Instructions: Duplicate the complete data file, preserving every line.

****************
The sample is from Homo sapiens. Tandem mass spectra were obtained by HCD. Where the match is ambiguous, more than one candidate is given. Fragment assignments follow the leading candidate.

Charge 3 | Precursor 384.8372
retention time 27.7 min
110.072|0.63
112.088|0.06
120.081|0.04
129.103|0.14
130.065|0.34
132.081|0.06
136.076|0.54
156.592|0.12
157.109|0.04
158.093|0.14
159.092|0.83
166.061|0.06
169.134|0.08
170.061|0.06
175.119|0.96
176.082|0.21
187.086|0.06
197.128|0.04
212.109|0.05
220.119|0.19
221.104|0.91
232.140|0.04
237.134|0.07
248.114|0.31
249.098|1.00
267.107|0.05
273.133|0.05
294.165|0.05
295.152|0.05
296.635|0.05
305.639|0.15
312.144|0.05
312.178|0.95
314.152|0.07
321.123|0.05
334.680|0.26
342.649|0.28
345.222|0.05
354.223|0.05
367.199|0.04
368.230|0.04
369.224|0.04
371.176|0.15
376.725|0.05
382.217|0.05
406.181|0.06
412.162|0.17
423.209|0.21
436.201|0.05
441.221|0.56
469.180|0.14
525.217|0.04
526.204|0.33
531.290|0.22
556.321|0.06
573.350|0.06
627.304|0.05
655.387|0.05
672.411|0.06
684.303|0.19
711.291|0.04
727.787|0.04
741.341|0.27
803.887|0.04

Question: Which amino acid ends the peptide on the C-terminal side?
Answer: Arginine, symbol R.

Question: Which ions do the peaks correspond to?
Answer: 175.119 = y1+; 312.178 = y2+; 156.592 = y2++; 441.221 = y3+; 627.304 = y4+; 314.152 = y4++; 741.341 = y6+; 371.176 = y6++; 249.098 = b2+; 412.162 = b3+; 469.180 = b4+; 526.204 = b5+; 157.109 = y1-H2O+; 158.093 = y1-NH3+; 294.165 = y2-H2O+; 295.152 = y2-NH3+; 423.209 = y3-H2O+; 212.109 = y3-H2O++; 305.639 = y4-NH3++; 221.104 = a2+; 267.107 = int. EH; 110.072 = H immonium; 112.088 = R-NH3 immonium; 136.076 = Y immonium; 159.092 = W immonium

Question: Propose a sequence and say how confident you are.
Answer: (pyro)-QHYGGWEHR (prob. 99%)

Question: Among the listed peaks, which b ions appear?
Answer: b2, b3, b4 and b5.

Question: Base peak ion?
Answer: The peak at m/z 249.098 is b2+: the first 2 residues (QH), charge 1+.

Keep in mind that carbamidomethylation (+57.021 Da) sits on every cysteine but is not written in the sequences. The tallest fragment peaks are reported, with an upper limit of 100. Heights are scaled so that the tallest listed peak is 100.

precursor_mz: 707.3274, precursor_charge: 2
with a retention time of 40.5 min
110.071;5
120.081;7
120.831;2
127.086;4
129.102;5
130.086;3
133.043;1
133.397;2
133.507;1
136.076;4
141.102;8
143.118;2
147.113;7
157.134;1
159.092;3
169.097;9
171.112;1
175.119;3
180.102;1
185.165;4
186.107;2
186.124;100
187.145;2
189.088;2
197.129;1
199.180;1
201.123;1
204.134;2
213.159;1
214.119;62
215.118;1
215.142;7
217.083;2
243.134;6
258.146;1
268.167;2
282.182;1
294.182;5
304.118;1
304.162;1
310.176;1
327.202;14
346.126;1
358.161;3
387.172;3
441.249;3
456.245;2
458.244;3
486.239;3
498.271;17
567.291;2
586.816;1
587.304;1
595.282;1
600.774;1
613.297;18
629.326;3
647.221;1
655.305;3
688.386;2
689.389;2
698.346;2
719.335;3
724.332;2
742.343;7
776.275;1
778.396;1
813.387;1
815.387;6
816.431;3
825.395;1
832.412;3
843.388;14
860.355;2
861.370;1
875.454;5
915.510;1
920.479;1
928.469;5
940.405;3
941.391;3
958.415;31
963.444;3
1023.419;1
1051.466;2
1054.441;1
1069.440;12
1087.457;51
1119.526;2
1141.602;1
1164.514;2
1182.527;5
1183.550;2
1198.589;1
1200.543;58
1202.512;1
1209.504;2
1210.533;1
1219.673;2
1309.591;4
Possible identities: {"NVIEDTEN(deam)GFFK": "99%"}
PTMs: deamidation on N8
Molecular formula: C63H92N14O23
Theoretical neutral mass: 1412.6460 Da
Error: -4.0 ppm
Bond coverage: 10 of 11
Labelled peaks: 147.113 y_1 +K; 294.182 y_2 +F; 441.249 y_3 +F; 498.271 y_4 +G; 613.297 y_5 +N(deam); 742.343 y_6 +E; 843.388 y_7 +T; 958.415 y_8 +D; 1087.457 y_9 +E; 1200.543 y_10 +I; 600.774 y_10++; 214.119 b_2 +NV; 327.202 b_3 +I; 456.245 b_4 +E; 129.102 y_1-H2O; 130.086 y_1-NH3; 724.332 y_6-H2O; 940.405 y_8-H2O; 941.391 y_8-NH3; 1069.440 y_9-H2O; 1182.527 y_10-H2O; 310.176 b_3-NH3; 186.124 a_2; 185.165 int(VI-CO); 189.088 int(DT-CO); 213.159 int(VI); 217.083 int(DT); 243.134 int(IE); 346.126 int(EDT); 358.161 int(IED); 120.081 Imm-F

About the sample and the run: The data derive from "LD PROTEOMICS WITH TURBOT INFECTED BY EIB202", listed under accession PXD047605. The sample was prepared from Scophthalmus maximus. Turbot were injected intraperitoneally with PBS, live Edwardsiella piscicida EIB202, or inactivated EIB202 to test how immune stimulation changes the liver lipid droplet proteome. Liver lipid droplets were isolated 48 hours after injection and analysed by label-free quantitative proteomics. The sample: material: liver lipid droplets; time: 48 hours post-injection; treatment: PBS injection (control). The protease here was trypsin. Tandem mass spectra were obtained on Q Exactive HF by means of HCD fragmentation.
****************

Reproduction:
The sample is from Homo sapiens. Tandem mass spectra were obtained by HCD. Where the match is ambiguous, more than one candidate is given. Fragment assignments follow the leading candidate.

Charge 3 | Precursor 384.8372
retention time 27.7 min
110.072|0.63
112.088|0.06
120.081|0.04
129.103|0.14
130.065|0.34
132.081|0.06
136.076|0.54
156.592|0.12
157.109|0.04
158.093|0.14
159.092|0.83
166.061|0.06
169.134|0.08
170.061|0.06
175.119|0.96
176.082|0.21
187.086|0.06
197.128|0.04
212.109|0.05
220.119|0.19
221.104|0.91
232.140|0.04
237.134|0.07
248.114|0.31
249.098|1.00
267.107|0.05
273.133|0.05
294.165|0.05
295.152|0.05
296.635|0.05
305.639|0.15
312.144|0.05
312.178|0.95
314.152|0.07
321.123|0.05
334.680|0.26
342.649|0.28
345.222|0.05
354.223|0.05
367.199|0.04
368.230|0.04
369.224|0.04
371.176|0.15
376.725|0.05
382.217|0.05
406.181|0.06
412.162|0.17
423.209|0.21
436.201|0.05
441.221|0.56
469.180|0.14
525.217|0.04
526.204|0.33
531.290|0.22
556.321|0.06
573.350|0.06
627.304|0.05
655.387|0.05
672.411|0.06
684.303|0.19
711.291|0.04
727.787|0.04
741.341|0.27
803.887|0.04

Question: Which amino acid ends the peptide on the C-terminal side?
Answer: Arginine, symbol R.

Question: Which ions do the peaks correspond to?
Answer: 175.119 = y1+; 312.178 = y2+; 156.592 = y2++; 441.221 = y3+; 627.304 = y4+; 314.152 = y4++; 741.341 = y6+; 371.176 = y6++; 249.098 = b2+; 412.162 = b3+; 469.180 = b4+; 526.204 = b5+; 157.109 = y1-H2O+; 158.093 = y1-NH3+; 294.165 = y2-H2O+; 295.152 = y2-NH3+; 423.209 = y3-H2O+; 212.109 = y3-H2O++; 305.639 = y4-NH3++; 221.104 = a2+; 267.107 = int. EH; 110.072 = H immonium; 112.088 = R-NH3 immonium; 136.076 = Y immonium; 159.092 = W immonium

Question: Propose a sequence and say how confident you are.
Answer: (pyro)-QHYGGWEHR (prob. 99%)

Question: Among the listed peaks, which b ions appear?
Answer: b2, b3, b4 and b5.

Question: Base peak ion?
Answer: The peak at m/z 249.098 is b2+: the first 2 residues (QH), charge 1+.

Keep in mind that carbamidomethylation (+57.021 Da) sits on every cysteine but is not written in the sequences. The tallest fragment peaks are reported, with an upper limit of 100. Heights are scaled so that the tallest listed peak is 100.

precursor_mz: 707.3274, precursor_charge: 2
with a retention time of 40.5 min
110.071;5
120.081;7
120.831;2
127.086;4
129.102;5
130.086;3
133.043;1
133.397;2
133.507;1
136.076;4
141.102;8
143.118;2
147.113;7
157.134;1
159.092;3
169.097;9
171.112;1
175.119;3
180.102;1
185.165;4
186.107;2
186.124;100
187.145;2
189.088;2
197.129;1
199.180;1
201.123;1
204.134;2
213.159;1
214.119;62
215.118;1
215.142;7
217.083;2
243.134;6
258.146;1
268.167;2
282.182;1
294.182;5
304.118;1
304.162;1
310.176;1
327.202;14
346.126;1
358.161;3
387.172;3
441.249;3
456.245;2
458.244;3
486.239;3
498.271;17
567.291;2
586.816;1
587.304;1
595.282;1
600.774;1
613.297;18
629.326;3
647.221;1
655.305;3
688.386;2
689.389;2
698.346;2
719.335;3
724.332;2
742.343;7
776.275;1
778.396;1
813.387;1
815.387;6
816.431;3
825.395;1
832.412;3
843.388;14
860.355;2
861.370;1
875.454;5
915.510;1
920.479;1
928.469;5
940.405;3
941.391;3
958.415;31
963.444;3
1023.419;1
1051.466;2
1054.441;1
1069.440;12
1087.457;51
1119.526;2
1141.602;1
1164.514;2
1182.527;5
1183.550;2
1198.589;1
1200.543;58
1202.512;1
1209.504;2
1210.533;1
1219.673;2
1309.591;4
Possible identities: {"NVIEDTEN(deam)GFFK": "99%"}
PTMs: deamidation on N8
Molecular formula: C63H92N14O23
Theoretical neutral mass: 1412.6460 Da
Error: -4.0 ppm
Bond coverage: 10 of 11
Labelled peaks: 147.113 y_1 +K; 294.182 y_2 +F; 441.249 y_3 +F; 498.271 y_4 +G; 613.297 y_5 +N(deam); 742.343 y_6 +E; 843.388 y_7 +T; 958.415 y_8 +D; 1087.457 y_9 +E; 1200.543 y_10 +I; 600.774 y_10++; 214.119 b_2 +NV; 327.202 b_3 +I; 456.245 b_4 +E; 129.102 y_1-H2O; 130.086 y_1-NH3; 724.332 y_6-H2O; 940.405 y_8-H2O; 941.391 y_8-NH3; 1069.440 y_9-H2O; 1182.527 y_10-H2O; 310.176 b_3-NH3; 186.124 a_2; 185.165 int(VI-CO); 189.088 int(DT-CO); 213.159 int(VI); 217.083 int(DT); 243.134 int(IE); 346.126 int(EDT); 358.161 int(IED); 120.081 Imm-F

About the sample and the run: The data derive from "LD PROTEOMICS WITH TURBOT INFECTED BY EIB202", listed under accession PXD047605. The sample was prepared from Scophthalmus maximus. Turbot were injected intraperitoneally with PBS, live Edwardsiella piscicida EIB202, or inactivated EIB202 to test how immune stimulation changes the liver lipid droplet proteome. Liver lipid droplets were isolated 48 hours after injection and analysed by label-free quantitative proteomics. The sample: material: liver lipid droplets; time: 48 hours post-injection; treatment: PBS injection (control). The protease here was trypsin. Tandem mass spectra were obtained on Q Exactive HF by means of HCD fragmentation.